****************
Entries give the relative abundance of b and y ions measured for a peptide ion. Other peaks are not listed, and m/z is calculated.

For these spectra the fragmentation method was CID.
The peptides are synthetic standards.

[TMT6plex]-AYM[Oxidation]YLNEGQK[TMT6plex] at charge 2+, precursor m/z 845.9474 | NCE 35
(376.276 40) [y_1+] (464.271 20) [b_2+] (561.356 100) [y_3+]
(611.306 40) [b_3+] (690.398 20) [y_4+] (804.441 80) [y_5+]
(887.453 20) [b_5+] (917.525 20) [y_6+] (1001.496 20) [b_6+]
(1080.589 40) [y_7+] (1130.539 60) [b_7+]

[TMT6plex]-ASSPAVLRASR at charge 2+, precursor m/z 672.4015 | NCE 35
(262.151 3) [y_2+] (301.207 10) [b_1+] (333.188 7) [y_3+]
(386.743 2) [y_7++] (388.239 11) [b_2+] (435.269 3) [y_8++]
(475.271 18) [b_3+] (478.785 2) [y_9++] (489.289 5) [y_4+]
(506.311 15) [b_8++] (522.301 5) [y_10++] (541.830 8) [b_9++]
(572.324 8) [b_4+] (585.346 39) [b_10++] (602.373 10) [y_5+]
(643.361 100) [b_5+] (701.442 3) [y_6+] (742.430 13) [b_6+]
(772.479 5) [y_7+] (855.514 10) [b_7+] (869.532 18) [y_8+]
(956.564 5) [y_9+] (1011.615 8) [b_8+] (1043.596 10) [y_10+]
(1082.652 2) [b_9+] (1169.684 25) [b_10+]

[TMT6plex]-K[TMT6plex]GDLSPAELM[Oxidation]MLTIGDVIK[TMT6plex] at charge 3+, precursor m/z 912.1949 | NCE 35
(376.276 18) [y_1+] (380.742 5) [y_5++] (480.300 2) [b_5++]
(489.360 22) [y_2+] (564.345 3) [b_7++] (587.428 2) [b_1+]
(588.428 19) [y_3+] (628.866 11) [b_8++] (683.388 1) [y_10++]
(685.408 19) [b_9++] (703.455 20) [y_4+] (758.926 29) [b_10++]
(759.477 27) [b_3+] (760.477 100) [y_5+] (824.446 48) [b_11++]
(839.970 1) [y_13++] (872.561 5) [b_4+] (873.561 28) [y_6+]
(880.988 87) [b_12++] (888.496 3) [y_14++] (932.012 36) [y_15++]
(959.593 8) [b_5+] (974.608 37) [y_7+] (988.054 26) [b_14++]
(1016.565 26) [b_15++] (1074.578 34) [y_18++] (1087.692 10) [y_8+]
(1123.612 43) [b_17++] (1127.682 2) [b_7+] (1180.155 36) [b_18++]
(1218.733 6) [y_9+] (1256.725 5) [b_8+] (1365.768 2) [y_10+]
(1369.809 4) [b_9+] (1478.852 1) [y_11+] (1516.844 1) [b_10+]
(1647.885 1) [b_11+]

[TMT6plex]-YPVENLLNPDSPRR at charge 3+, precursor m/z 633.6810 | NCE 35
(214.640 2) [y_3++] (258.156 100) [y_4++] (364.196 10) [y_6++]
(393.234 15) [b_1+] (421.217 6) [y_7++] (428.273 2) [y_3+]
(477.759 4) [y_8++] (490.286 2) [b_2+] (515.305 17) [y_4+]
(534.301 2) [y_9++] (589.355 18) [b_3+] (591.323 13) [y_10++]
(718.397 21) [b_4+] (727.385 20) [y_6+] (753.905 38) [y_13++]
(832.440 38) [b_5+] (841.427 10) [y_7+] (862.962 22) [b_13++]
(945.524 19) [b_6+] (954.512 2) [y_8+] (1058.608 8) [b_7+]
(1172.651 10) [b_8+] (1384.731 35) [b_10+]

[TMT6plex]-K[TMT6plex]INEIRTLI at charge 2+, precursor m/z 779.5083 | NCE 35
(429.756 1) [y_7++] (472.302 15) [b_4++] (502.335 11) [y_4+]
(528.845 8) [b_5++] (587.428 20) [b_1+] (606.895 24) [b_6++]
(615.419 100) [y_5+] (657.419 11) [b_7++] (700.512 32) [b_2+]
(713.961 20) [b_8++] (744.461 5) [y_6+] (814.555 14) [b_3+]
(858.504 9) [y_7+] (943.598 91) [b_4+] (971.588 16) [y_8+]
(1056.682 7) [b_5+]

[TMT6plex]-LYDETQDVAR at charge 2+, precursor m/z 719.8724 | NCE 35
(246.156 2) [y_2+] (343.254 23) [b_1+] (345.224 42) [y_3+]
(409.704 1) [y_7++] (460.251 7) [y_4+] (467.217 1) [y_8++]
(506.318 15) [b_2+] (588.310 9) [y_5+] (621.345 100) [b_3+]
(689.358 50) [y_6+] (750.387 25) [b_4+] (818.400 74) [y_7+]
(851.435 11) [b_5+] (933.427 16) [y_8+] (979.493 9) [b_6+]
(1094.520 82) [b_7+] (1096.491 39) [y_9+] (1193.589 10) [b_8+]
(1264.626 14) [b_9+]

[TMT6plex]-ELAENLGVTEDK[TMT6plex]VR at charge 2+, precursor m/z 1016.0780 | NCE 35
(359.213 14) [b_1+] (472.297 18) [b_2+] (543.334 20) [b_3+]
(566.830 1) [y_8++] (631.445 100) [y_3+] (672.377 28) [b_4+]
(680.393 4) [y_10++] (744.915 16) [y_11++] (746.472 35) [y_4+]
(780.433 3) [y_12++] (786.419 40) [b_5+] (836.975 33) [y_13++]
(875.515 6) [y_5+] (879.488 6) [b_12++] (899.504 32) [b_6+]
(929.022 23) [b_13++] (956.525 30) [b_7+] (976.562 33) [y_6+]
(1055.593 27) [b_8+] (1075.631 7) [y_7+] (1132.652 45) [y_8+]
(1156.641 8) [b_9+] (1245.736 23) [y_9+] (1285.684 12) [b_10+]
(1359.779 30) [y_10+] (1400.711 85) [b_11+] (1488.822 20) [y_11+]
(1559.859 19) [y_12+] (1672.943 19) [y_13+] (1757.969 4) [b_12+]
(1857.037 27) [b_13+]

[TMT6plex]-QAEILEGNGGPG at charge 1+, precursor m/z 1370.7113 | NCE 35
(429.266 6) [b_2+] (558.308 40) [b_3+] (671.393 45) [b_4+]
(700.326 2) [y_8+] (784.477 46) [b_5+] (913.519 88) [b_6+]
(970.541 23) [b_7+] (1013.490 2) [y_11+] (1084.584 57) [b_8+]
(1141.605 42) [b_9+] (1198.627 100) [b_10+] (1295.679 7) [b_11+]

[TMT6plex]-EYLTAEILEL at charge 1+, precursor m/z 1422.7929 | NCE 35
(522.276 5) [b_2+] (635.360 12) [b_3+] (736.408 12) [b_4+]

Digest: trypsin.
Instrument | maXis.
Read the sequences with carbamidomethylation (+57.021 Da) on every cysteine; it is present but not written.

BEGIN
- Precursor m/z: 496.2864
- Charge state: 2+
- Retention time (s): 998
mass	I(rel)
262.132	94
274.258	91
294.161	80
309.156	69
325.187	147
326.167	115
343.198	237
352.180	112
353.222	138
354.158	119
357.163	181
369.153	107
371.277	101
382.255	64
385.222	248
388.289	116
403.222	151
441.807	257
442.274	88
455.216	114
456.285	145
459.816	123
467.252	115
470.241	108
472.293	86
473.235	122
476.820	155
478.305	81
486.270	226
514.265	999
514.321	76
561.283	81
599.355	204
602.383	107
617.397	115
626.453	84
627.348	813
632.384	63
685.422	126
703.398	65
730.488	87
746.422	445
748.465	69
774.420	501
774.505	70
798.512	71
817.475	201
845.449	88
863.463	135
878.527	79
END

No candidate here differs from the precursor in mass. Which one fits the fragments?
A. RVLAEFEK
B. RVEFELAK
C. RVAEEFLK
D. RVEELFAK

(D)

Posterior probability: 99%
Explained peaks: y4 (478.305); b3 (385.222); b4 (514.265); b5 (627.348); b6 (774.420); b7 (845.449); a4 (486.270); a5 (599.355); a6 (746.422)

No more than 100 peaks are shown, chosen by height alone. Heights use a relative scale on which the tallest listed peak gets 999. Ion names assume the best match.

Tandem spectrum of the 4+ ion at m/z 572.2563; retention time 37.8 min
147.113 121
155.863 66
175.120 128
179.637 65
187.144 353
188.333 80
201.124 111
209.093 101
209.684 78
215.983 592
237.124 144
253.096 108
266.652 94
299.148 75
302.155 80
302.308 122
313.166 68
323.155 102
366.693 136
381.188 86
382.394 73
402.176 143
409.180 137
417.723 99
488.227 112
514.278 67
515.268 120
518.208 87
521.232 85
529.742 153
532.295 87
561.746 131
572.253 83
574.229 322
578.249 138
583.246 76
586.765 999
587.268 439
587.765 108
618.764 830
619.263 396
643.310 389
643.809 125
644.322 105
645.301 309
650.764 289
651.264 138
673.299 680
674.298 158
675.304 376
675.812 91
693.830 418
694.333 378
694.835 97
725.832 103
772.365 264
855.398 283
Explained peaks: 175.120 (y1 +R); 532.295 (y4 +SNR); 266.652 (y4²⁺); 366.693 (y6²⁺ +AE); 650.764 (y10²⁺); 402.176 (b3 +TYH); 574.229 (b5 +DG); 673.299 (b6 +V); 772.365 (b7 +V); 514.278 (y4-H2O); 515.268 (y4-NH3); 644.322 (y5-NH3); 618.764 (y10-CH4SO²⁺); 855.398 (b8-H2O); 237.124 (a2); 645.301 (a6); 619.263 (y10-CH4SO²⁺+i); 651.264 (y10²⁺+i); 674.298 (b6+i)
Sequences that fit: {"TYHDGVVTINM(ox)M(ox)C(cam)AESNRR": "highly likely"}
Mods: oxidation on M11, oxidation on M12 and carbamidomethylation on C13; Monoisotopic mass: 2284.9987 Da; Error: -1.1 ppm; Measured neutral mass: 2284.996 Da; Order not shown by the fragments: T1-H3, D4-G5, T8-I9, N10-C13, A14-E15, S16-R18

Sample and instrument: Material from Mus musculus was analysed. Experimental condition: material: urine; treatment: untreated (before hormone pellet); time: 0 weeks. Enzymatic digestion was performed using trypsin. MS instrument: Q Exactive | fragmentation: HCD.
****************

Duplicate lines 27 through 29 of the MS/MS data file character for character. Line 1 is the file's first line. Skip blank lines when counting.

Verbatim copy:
(959.593 8) [b_5+] (974.608 37) [y_7+] (988.054 26) [b_14++]
(1016.565 26) [b_15++] (1074.578 34) [y_18++] (1087.692 10) [y_8+]
(1123.612 43) [b_17++] (1127.682 2) [b_7+] (1180.155 36) [b_18++]